I have 300 watts of solar panels , 12 volt lithium battery, mppt and pwm controllers of which some are installed on my caravan.
I have the mppt controller set to control the lithium battery. Charging at 14.6 voltage and drops to 13.8 volts when charged. I have installed an on off switch to turn off the solar panels when in storage so as to stop charging the battery 100% all the time.
I have a battery monitor so I can keep an eye on the battery voltage and turn on the solar panels when the battery drops to 40% and off when it reaches 80%.
I have an idea to use a cheap pwm controller wired in parallel with the mppt controller and have it adjusted to charge at 13.2 volts and maintain about a 50% charge, that's only when the solar panels are disconnected form the mppt controller. When the switch is in the on position both controllers are connected in parallel.
Is this doable??


Michael Goldberg commented 7 months 3 weeks ago

Thank you for the comment.


It sounds like your idea is to maintain a certain charge level using two different charge controllers in parallel, where the MPPT controller is set for a higher charge level, and the PWM controller is used to maintain a lower charge level. The general concept is innovative - we have certainly never seen this approach used - so there are some concerns and clarifications to address.

Voltage Conflicts: When both controllers are connected in parallel and actively trying to charge the battery, you might have conflicts. For instance, if the MPPT is trying to bulk charge the battery to reach its set point (14.6V) while the PWM is trying to float or maintain at 13.2V, the controllers will fight each other. This can lead to inefficiencies, potential damage to the controllers, or an unstable charging regime for the battery.

Different Charging Philosophies: MPPT controllers typically adjust their charging behavior based on the battery's state of charge and other parameters. In contrast, a simple PWM controller might just act like an on/off switch based on a certain voltage threshold. This difference in behavior could lead to unpredictable charging patterns when both are active.

Safety Concerns: Connecting two controllers to the same battery system could lead to unexpected voltage or current patterns that might not be safe for your battery, especially a lithium one. Lithium batteries are sensitive to overcharging, and even if you're careful with your settings, having two controllers might increase the risk.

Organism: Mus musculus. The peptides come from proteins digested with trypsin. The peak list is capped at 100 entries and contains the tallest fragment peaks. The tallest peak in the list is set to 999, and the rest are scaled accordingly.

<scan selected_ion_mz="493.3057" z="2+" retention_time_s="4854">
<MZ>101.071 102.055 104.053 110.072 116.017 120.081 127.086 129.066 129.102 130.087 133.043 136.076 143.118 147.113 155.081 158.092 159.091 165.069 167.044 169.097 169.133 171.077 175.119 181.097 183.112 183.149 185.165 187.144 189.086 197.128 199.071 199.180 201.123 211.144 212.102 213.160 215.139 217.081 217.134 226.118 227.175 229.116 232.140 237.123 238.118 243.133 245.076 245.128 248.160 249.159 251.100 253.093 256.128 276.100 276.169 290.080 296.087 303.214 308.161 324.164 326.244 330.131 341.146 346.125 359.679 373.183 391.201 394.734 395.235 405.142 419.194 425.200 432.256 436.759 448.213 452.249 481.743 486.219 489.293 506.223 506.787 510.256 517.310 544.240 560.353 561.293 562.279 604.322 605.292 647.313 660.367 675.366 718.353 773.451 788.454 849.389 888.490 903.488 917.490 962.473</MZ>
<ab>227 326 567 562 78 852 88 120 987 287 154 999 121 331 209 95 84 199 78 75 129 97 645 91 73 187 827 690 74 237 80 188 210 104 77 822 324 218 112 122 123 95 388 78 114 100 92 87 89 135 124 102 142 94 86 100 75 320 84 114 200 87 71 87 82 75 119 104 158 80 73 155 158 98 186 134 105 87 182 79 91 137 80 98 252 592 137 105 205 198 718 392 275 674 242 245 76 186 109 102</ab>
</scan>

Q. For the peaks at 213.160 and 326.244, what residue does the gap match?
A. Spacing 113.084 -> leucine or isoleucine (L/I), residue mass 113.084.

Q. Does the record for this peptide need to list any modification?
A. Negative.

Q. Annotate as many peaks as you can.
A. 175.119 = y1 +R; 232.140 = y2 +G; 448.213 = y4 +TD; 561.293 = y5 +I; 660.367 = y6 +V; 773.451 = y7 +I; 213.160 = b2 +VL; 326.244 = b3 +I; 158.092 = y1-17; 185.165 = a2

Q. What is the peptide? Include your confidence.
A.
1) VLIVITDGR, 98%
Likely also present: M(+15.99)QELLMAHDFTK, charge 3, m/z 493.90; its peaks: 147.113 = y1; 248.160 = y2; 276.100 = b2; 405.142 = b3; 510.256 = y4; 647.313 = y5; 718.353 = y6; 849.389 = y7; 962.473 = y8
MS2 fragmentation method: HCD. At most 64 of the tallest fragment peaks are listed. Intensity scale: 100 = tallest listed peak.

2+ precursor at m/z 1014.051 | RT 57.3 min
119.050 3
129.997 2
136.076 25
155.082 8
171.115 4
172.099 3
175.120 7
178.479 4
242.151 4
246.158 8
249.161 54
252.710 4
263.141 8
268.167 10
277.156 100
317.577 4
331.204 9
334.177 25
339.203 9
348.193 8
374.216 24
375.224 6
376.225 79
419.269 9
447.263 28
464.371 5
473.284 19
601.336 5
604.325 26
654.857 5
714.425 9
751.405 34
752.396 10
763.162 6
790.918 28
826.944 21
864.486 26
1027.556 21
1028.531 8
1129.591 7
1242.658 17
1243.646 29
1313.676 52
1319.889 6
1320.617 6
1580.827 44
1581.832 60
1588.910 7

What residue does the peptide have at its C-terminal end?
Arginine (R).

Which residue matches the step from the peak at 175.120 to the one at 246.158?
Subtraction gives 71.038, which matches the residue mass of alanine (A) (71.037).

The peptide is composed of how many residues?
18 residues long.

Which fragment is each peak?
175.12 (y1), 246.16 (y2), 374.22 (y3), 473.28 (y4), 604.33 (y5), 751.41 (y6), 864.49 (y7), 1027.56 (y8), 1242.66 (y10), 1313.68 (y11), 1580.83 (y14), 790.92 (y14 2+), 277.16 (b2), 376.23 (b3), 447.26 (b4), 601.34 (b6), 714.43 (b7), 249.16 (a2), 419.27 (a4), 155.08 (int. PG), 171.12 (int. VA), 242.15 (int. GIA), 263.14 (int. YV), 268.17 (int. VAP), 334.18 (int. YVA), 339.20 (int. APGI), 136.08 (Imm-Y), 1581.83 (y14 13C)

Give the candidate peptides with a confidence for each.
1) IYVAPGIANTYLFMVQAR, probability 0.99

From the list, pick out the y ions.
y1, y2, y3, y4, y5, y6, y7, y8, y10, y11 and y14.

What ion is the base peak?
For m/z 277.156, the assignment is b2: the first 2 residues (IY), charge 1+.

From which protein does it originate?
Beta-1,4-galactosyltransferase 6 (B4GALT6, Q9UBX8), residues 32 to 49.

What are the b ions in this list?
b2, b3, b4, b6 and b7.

Efficiency Concerns: PWM controllers are generally less efficient than MPPT controllers, especially in varying lighting conditions. If the goal is to maintain the battery at a certain charge level, using a less efficient method might not be the best approach.

Battery Health: Keeping a lithium battery at around 50% charge when in storage is good for longevity. But constantly toggling between 40% to 80% (with the MPPT controller) or maintaining around 50% (with the PWM) could lead to more cycles than necessary. Ideally, once you set the storage charge level, you'd want minimal cycling.

If your primary goal is to maintain the battery at around 50% when in storage, consider this approach:

Use a Single Controller: Stick with the MPPT controller, as it's more efficient and typically offers better charge management features. Adjust its settings for storage mode to keep the battery around the 50% level. Many modern MPPT controllers have custom settings or profiles that can be used for such purposes.

Switching Mechanism: Continue to use your on/off switch as a way to control charging. When in storage mode, turn off the solar panels. Monitor the battery voltage, and when it reaches a certain low threshold (indicating it's dropped below 50%), turn on the solar panels until it's charged back up slightly above 50%. Then, disconnect again.

Regular Check: Periodically check the battery state of charge or voltage during storage to ensure it's maintained at the desired level. Use a battery with a BMS that can report out the battery state of health and send warning messages, etc...

This simplified approach reduces the potential conflicts and inefficiencies of using two controllers while achieving the same goal. Always ensure that you're using equipment rated for your system's voltage and current levels, and only use qualified electricians when making modifications to electrical systems.

Colin Doughty commented 7 months 3 weeks ago

I received the below email but I can't see any response. Am I looking in the wrong place?

A new response has been posted to your question titled "Storage charging of lithium battery".

Hello. Thank you for the follow up. I just approved both comments you should be able to see them now. Thanks again.

Colin Doughty commented 7 months 2 weeks ago

Michael Goldberg,
Thank you for your reply.
I have decided to operate as described, that is, switching off and on the solar panels to maintain appropriate 50% charge.
Wouldn't it be good if the mppt controllers had a storage setting activated with a switch.

Hello. I have been working with our engineering team on these answers. In speaking with them they need to advise you to follow the manufacturer recommendations. Please contact the manufacturer for any for any recommendations.


Thanks again.

7 months 3 weeks ago
Asked by
Colin Doughty